Image credit: Aquaponics USA
Maybe I've seen the fish scene in Monty Python's The Meaning of Life one too many times. For some reason whenever I have written about aquaponics - whether it's the ready-to-go DIY aquaponic systems of Aquaponics USA, the instructional DVD of Aquaponics Made Easy, or the impressive urban aquaponics of Growing Power - I have always focused on the potential for huge yields from small spaces. But what about the well-being of the fish? Is aquaponics a step forward for sustainable food, or should it be considered alongside the horrors of industrial chicken farming? I'd love to hear your views. There's no doubt that aquaponics offers a pretty efficient system of growing both animal protein and vegetables in a limited space, with minimal external inputs - the waste from the fish becomes food for the plants which in turn filter the waste - so water can be returned to the fish. It's all pretty neat.
But where does animal welfare fit into this? How much space do fish need to stay happy and healthy? Now most vegans will presumably argue that the whole concept of maintaining fish for human consumption is wrong - but assuming that we are going to eat fish, then how do we balance out the localized efficiencies of growing our own supply versus the necessarily limited space most of us have versus the benefits of avoiding industrial aquaculture? Commenter Yacko certainly felt that my post on Aquaponics USA missed the mark, arguing that if we consider chickens worthy of humane treatment, then "doesn't keeping fish in a limited 100 gallon, "earth" filtered, "aerated" artificial environment also qualify as inhumane?"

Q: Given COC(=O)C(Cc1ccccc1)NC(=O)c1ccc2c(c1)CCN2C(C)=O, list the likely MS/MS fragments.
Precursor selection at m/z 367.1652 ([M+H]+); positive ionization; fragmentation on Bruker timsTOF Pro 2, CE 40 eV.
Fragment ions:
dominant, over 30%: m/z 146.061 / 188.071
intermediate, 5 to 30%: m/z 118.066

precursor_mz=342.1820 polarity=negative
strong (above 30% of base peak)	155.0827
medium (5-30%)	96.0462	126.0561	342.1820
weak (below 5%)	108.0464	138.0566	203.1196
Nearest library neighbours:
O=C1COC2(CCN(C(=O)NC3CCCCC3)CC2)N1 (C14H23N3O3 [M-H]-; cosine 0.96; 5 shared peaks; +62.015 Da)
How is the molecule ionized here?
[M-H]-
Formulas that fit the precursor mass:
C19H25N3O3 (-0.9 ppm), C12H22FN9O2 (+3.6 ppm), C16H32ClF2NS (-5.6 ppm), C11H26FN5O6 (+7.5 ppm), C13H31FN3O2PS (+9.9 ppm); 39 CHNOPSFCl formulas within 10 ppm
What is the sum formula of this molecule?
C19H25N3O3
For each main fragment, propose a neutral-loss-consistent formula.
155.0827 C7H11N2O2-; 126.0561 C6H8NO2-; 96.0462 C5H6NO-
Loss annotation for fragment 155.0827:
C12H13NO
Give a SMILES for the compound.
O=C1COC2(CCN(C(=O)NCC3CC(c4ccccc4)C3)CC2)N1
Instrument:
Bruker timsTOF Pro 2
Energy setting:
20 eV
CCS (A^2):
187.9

Meanwhile Jim, an aquaponics practitioner, disagreed, claiming that his tilapia are "grown naturally, females and males ..... not genetically altered or sex-reversed, and they are very well cared for. I would venture to say that they are better off in my "small little box" than those raised on a huge farm."
It's an interesting argument, and not one I have an immediate answer to. It's definitely fair to say that fish, given their size and use of both vertical and horizontal space, can make do with a lot less room than most animals. But at what point does efficiency become cruelty?